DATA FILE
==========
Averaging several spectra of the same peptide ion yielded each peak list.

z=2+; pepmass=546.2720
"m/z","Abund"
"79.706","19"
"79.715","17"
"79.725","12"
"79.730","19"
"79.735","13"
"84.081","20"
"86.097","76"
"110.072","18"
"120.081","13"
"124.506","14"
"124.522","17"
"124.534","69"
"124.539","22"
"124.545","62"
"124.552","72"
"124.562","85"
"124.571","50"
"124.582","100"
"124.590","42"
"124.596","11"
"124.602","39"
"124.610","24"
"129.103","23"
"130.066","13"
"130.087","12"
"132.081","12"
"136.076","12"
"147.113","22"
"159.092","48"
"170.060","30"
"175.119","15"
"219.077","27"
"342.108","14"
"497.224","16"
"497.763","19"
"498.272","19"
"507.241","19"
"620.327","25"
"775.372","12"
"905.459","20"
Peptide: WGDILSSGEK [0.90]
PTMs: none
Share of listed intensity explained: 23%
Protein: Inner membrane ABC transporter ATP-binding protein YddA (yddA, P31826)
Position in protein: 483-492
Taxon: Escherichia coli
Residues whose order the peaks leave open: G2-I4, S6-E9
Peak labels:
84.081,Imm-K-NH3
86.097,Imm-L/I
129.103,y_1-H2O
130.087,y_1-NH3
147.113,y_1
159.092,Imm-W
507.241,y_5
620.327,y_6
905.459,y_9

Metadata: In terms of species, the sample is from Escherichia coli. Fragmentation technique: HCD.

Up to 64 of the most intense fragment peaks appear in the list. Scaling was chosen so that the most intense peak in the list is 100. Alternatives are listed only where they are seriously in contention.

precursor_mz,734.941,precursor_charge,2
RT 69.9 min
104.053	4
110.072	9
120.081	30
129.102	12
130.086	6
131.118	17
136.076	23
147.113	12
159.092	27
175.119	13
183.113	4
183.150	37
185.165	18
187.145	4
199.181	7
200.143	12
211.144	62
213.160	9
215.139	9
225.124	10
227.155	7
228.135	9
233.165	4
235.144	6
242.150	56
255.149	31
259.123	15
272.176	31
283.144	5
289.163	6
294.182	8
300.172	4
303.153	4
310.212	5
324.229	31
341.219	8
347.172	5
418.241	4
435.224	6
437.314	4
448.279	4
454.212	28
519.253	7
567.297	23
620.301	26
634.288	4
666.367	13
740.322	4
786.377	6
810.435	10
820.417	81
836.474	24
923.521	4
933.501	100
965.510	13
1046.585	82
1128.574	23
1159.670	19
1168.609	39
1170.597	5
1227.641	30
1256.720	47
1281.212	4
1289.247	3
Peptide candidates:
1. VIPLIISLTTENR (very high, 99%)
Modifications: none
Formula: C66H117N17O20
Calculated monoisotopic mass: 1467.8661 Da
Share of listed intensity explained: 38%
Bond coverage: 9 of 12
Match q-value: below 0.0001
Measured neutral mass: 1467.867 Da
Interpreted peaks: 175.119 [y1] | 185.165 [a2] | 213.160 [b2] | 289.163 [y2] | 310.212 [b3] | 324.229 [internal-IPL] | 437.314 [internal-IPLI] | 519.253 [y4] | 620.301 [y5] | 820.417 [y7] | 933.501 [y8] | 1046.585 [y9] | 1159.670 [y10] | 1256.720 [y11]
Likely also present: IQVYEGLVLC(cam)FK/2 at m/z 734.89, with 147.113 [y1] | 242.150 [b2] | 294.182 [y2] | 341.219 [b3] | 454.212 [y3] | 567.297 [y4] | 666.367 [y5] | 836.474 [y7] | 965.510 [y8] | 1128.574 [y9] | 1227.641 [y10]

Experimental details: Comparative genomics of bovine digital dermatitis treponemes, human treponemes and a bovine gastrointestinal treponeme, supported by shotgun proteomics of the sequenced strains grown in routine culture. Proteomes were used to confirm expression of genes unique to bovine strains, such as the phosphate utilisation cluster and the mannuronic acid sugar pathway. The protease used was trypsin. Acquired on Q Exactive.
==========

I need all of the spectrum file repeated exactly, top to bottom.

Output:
Averaging several spectra of the same peptide ion yielded each peak list.

z=2+; pepmass=546.2720
"m/z","Abund"
"79.706","19"
"79.715","17"
"79.725","12"
"79.730","19"
"79.735","13"
"84.081","20"
"86.097","76"
"110.072","18"
"120.081","13"
"124.506","14"
"124.522","17"
"124.534","69"
"124.539","22"
"124.545","62"
"124.552","72"
"124.562","85"
"124.571","50"
"124.582","100"
"124.590","42"
"124.596","11"
"124.602","39"
"124.610","24"
"129.103","23"
"130.066","13"
"130.087","12"
"132.081","12"
"136.076","12"
"147.113","22"
"159.092","48"
"170.060","30"
"175.119","15"
"219.077","27"
"342.108","14"
"497.224","16"
"497.763","19"
"498.272","19"
"507.241","19"
"620.327","25"
"775.372","12"
"905.459","20"
Peptide: WGDILSSGEK [0.90]
PTMs: none
Share of listed intensity explained: 23%
Protein: Inner membrane ABC transporter ATP-binding protein YddA (yddA, P31826)
Position in protein: 483-492
Taxon: Escherichia coli
Residues whose order the peaks leave open: G2-I4, S6-E9
Peak labels:
84.081,Imm-K-NH3
86.097,Imm-L/I
129.103,y_1-H2O
130.087,y_1-NH3
147.113,y_1
159.092,Imm-W
507.241,y_5
620.327,y_6
905.459,y_9

Metadata: In terms of species, the sample is from Escherichia coli. Fragmentation technique: HCD.

Up to 64 of the most intense fragment peaks appear in the list. Scaling was chosen so that the most intense peak in the list is 100. Alternatives are listed only where they are seriously in contention.

precursor_mz,734.941,precursor_charge,2
RT 69.9 min
104.053	4
110.072	9
120.081	30
129.102	12
130.086	6
131.118	17
136.076	23
147.113	12
159.092	27
175.119	13
183.113	4
183.150	37
185.165	18
187.145	4
199.181	7
200.143	12
211.144	62
213.160	9
215.139	9
225.124	10
227.155	7
228.135	9
233.165	4
235.144	6
242.150	56
255.149	31
259.123	15
272.176	31
283.144	5
289.163	6
294.182	8
300.172	4
303.153	4
310.212	5
324.229	31
341.219	8
347.172	5
418.241	4
435.224	6
437.314	4
448.279	4
454.212	28
519.253	7
567.297	23
620.301	26
634.288	4
666.367	13
740.322	4
786.377	6
810.435	10
820.417	81
836.474	24
923.521	4
933.501	100
965.510	13
1046.585	82
1128.574	23
1159.670	19
1168.609	39
1170.597	5
1227.641	30
1256.720	47
1281.212	4
1289.247	3
Peptide candidates:
1. VIPLIISLTTENR (very high, 99%)
Modifications: none
Formula: C66H117N17O20
Calculated monoisotopic mass: 1467.8661 Da
Share of listed intensity explained: 38%
Bond coverage: 9 of 12
Match q-value: below 0.0001
Measured neutral mass: 1467.867 Da
Interpreted peaks: 175.119 [y1] | 185.165 [a2] | 213.160 [b2] | 289.163 [y2] | 310.212 [b3] | 324.229 [internal-IPL] | 437.314 [internal-IPLI] | 519.253 [y4] | 620.301 [y5] | 820.417 [y7] | 933.501 [y8] | 1046.585 [y9] | 1159.670 [y10] | 1256.720 [y11]
Likely also present: IQVYEGLVLC(cam)FK/2 at m/z 734.89, with 147.113 [y1] | 242.150 [b2] | 294.182 [y2] | 341.219 [b3] | 454.212 [y3] | 567.297 [y4] | 666.367 [y5] | 836.474 [y7] | 965.510 [y8] | 1128.574 [y9] | 1227.641 [y10]

Experimental details: Comparative genomics of bovine digital dermatitis treponemes, human treponemes and a bovine gastrointestinal treponeme, supported by shotgun proteomics of the sequenced strains grown in routine culture. Proteomes were used to confirm expression of genes unique to bovine strains, such as the phosphate utilisation cluster and the mannuronic acid sugar pathway. The protease used was trypsin. Acquired on Q Exactive.